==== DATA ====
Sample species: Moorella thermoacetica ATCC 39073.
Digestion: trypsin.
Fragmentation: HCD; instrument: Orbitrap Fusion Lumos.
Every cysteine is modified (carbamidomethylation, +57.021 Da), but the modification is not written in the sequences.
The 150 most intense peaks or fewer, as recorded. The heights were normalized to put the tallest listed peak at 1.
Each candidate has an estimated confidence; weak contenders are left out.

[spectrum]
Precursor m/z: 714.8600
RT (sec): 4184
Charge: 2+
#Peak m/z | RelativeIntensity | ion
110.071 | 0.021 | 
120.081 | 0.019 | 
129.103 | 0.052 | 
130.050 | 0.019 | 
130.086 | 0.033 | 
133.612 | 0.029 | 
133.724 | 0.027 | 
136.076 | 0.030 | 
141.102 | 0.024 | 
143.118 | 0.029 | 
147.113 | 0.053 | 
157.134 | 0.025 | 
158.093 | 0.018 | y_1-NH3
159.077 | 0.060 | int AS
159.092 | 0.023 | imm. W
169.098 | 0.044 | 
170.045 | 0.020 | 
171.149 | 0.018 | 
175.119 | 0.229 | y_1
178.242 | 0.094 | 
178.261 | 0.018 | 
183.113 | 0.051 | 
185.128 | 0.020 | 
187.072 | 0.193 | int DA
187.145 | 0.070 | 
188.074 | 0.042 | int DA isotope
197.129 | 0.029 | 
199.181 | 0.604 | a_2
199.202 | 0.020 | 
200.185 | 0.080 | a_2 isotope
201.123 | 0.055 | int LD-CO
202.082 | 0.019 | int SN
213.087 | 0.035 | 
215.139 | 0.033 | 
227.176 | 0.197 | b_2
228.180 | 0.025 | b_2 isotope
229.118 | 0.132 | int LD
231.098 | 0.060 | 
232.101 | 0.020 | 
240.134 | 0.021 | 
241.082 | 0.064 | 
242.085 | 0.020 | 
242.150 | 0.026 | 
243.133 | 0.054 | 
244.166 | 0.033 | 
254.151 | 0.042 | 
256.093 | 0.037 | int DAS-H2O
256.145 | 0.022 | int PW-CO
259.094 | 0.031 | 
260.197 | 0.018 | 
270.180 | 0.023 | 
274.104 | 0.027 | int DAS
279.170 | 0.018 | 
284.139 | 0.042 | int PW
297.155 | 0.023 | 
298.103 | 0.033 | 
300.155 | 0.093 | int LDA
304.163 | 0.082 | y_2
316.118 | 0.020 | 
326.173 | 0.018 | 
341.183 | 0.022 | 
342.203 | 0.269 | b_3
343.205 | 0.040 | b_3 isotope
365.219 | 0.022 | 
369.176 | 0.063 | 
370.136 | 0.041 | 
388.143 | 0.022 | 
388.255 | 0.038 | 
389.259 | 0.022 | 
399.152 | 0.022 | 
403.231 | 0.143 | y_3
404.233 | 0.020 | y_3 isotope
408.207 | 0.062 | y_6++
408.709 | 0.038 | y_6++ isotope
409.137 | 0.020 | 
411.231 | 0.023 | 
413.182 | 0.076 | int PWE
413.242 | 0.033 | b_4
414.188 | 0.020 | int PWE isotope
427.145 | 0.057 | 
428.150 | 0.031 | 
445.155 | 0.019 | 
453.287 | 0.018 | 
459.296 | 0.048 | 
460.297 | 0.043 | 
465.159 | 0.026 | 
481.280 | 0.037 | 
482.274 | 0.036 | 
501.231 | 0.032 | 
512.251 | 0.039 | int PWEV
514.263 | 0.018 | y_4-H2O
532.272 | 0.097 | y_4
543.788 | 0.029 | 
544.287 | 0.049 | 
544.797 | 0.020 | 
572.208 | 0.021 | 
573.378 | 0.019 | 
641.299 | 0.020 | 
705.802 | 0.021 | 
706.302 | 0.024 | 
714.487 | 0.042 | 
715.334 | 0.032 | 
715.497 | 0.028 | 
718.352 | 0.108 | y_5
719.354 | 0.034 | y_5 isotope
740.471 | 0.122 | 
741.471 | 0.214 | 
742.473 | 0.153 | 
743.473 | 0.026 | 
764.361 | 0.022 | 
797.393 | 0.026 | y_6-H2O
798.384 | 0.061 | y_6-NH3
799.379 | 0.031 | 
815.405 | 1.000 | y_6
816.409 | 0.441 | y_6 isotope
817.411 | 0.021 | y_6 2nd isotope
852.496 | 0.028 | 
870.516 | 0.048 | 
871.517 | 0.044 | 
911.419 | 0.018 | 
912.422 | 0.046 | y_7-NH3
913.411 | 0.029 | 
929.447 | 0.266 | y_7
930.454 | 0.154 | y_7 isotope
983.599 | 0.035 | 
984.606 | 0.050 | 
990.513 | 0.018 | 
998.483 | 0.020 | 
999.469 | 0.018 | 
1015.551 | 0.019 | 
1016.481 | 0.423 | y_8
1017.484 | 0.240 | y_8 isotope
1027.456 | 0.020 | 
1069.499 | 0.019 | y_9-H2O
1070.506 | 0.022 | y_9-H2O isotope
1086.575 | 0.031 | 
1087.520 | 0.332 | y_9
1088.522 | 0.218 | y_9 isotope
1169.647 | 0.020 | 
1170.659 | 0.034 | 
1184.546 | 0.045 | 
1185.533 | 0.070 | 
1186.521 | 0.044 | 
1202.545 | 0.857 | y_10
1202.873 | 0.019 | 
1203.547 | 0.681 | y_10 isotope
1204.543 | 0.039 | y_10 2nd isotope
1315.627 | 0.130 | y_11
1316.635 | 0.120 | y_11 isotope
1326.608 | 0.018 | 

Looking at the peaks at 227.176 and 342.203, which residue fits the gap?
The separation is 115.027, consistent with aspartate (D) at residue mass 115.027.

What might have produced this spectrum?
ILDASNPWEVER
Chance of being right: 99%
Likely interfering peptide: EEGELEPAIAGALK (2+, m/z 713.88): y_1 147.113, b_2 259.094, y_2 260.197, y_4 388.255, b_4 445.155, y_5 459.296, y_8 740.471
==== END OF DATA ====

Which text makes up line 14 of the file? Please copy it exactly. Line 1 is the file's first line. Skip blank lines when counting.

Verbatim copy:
129.103 | 0.052 | 